Review of the wolf spider genus
Artoria Thorell (Araneae : Lycosidae)
16(2) 209 - 235
Published: 23 May 2002
AbstractThe Australasian wolf spider genus Artoria, with A. parvula Thorell, 1877 as type species, is revised in part. In addition to A. parvula (=A. luwamata Barrion & Litsinger, 1995, new synonymy), recorded from the Philippines and Indonesia, and A. palustris Dahl, 1908 from Papua New Guinea, it includes the Australian A. albopedipalpis, sp. nov., A. avona, sp. nov., A. cingulipes Simon, 1909, A. flavimanus Simon, 1909 (=Lycosa neboissi McKay, 1976, new synonymy), A. howquaensis, sp. nov., A. lineata (L. Koch, 1877), A. mckayi, sp. nov., A. quadrata, sp. nov., A. taeniifera Simon, 1909, A. triangularis, sp. nov., A. ulrichi, sp. nov. and A. versicolor (L. Koch, 1877). Artoriella flavimanus, the type species of Artoriella Roewer, 1960, is returned to Artoria. Of the remaining species of Artoriella, the Western Australian species A. cingulipes and A. taeniifera are transferred to Artoria, the African species Artoriella amoena Roewer, 1960, A. maculatipes Roewer, 1960 and A. lycosimorpha (Strand, 1909) are considered incertae sedis and Artoriella maura (Urquhart, 1891) from New Zealand is considered a nomen dubium. Trabaeola Roewer is a junior synonym of Artoria, as its type species, T. lineata, is transferred to Artoria. Trabea australiensis (L. Koch, 1877) is considered a nomen dubium. The genus Artoria is characterised by a unique apophysis near the base of the embolus of the male pedipalp. It does not fit into the existing lycosid subfamilies, which have been established by investigation of mainly Northern Hemisphere taxa. Artoria is widespread in Australia and species can be found in a range of habitats (swamps and riverbanks, open areas, rain and dry sclerophyll forests).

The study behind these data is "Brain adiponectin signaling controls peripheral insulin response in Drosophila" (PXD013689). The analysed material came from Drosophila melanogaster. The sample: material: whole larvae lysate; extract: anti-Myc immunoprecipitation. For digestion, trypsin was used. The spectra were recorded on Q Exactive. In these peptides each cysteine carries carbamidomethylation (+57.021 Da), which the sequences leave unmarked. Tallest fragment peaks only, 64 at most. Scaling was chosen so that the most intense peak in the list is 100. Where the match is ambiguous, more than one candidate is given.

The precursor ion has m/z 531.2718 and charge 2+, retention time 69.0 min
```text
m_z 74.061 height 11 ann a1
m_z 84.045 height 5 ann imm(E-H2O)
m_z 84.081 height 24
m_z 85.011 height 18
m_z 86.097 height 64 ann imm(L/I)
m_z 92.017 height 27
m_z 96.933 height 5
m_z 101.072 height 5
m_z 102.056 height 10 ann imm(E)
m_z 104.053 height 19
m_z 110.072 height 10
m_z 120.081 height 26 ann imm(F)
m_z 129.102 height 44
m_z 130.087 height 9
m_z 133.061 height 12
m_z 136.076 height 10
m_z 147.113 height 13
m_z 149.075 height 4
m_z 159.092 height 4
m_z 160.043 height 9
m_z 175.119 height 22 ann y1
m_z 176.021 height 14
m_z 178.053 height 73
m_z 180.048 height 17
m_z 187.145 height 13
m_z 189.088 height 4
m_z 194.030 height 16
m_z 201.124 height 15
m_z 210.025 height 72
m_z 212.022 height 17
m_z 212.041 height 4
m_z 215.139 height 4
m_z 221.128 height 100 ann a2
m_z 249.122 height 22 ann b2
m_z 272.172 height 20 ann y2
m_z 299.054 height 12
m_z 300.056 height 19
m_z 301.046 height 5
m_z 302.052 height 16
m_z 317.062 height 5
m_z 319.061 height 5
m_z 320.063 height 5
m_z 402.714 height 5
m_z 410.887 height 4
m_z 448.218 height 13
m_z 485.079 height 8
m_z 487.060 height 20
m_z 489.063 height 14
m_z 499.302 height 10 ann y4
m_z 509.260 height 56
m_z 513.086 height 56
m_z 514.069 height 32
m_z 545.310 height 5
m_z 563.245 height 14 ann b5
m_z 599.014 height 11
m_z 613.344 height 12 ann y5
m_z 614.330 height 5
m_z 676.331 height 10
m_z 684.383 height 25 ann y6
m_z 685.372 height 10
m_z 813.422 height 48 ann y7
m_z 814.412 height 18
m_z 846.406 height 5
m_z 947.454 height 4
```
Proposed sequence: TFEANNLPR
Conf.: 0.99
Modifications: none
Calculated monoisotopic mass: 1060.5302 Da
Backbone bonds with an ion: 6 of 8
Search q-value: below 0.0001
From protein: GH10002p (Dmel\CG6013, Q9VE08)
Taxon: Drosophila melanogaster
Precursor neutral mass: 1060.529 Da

© CSIRO 2002